“EMERGENCY...ROOF OFF A-BUILDING,” text-yells a Feb. 12 work order from the University of Tennessee’s Golf Range Apartments in the direction of whichever maintenance guy had the misfortune to receive it.
On the other hand, here’s the last maintenance request at the Holt Avenue Apartments that apparently merited any kind of capitalization: “CALLBACK 2/14/2009. Unstop Commode.”
A fussy toilet is an innocuous annoyance, but when a building experiences occasional rooflessness—even one-time rooflessness—it’s really just a “building” in name only.
So that’s the kind of week that lends credence to the university’s position on the graduate-and-family student apartment complex Golf Range, built in 1966, and its sister complex the Sutherland Avenue Apartments, built in 1971, both on Sutherland Avenue about three miles west of central campus. The two complexes, made up of 840 apartment—627 of which are occupied—are, says UT Housing Executive Director Ken Stoner, beyond repair. They are scheduled to be closed in May 2010.
“They need to be taken down,” says Stoner, as they have a laundry list of code issues typical of the buildings’ 20th-century design. “The doors don’t meet ADA code. The stairs don’t meet current codes. You cannot reconfigure the building, you’d have to put new stairwells on the ends of the buildings. They don’t have addressable fire systems. You know, all new structures built by the university have sprinklers—they don’t have sprinklers.”
What that all means is that it would be prohibitively expensive to fix everything.
“It’s like they just threw it back in our faces,” says Tina Spiers, a 29-year-old woman who lives in a Sutherland apartment with her student husband and three daughters. Spiers says that in her three-and-a-half-years there, it was a constant struggle just to get basic maintenance done in her building. “They’re not gonna fix them, they’ll just tear them down.”
UT officials estimate that it would cost even more to bring all 38 of the Sutherland Avenue apartment buildings up to current standards than it would to tear them down and build a new complex large enough to accommodate the same number of students. And even that would cost somewhere in the neighborhood of $80 million.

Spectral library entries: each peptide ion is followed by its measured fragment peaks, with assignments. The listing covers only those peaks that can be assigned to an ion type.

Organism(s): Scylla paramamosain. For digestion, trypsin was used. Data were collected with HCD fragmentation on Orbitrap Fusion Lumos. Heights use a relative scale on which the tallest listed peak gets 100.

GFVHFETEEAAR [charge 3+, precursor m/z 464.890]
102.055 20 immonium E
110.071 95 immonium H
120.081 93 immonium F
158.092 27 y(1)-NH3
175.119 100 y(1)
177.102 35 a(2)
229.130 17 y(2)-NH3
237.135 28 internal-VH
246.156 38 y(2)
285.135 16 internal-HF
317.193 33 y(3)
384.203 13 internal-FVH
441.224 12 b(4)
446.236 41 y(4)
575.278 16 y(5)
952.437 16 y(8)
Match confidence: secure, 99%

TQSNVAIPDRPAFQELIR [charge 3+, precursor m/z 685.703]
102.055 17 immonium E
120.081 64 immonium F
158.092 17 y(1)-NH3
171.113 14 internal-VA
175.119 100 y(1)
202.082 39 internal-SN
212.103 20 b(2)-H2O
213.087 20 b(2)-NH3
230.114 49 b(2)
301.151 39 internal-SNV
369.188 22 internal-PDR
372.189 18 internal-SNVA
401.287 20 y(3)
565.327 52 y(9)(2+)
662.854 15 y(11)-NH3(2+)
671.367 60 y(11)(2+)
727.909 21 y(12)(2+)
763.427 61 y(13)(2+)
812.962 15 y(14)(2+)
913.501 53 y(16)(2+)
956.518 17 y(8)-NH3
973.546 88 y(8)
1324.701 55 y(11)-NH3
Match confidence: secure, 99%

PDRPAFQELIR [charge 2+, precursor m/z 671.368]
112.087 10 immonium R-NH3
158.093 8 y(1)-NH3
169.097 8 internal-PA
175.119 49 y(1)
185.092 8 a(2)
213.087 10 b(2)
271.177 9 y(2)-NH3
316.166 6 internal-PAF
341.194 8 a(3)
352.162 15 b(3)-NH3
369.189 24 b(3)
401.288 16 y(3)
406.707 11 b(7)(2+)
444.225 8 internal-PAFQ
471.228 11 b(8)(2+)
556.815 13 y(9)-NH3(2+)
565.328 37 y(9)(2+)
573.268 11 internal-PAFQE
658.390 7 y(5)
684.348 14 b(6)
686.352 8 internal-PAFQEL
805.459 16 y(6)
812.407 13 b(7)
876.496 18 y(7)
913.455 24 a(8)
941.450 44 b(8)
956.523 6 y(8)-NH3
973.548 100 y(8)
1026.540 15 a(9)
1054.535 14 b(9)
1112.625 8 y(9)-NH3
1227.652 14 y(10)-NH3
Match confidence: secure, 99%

“Then we had to ask ourselves, ‘So is it worth it to build new?’” says Stoner. And, based on numbers that suggest decreasing demand for graduate and family housing—and have led UT Housing to close three other graduate buildings since 2003—they decided it wasn’t.
Spiers says that she’s not overly fond of the complex, but, at three bedrooms and 750 square feet, it’s large enough for the family. And at, $517 a month, they can afford it, even though neither of them is currently employed.
For the rest of the campus the apartments on Sutherland are unique to UTK for a number of reasons. One is that they will be the last so-called “married student housing” facilities left on campus.
Currently, there are no plans to re-accomodate married couples anywhere else on campus.
But Joann Hartmann, assistant director of student services for UTK’s Center for International Education, won’t accept that. She says that she will be meeting with Stoner next month to discuss the possibility of setting aside wings of some of the existing residential halls for families.
Hartmann’s getting involved because the Sutherland buildings are well-known for housing a disproportionate number of international students.
“I couldn’t give you a percentage, but a large majority of them are international students,” mostly from China, Korea, and India, says Hartmann.
Hartmann says that the elimination of apartments for these students will be a hardship for them. A three-bedroom apartment for $540 at Sutherland fits the budget of students often forced by stipulations on their student visas to work only in low-paying university jobs. For international students who more often don’t have cars, Sutherland is a quick, convenient KAT bus ride to central campus.
Plus, the advantage of a de facto “international housing” situation is that students from the same countries will often help out with the set-up drudgery.
“They have really good support groups,” Hartmann says. “An Indian student will assist incoming Indian students with getting their apartment.”
The university didn’t publicize the decision until Wednesday, Feb. 18, sending out an e-mail to residents announcing a meeting at 5:30 p.m., though Stoner says that his office reached out “to some constituents.”
But the Sutherland plan had been a long time coming. According to a housing budget report, by March 2008, the university was working with local architectural firm Michael Brady, Inc., to put together a “redevelopment” (which, in both municipal and university language, often means demolition) plan. And university operations department meeting minutes show that as early as 2005, Jeff Maples, senior vice chancellor for finance and administration, acknowledged the closure had been “discussed as a possibility.”
“We got the announcement from our neighbors coming over that day and telling us there was going to be a meeting, and they were going to announce they were closing it,” Spiers says. “We had no idea.”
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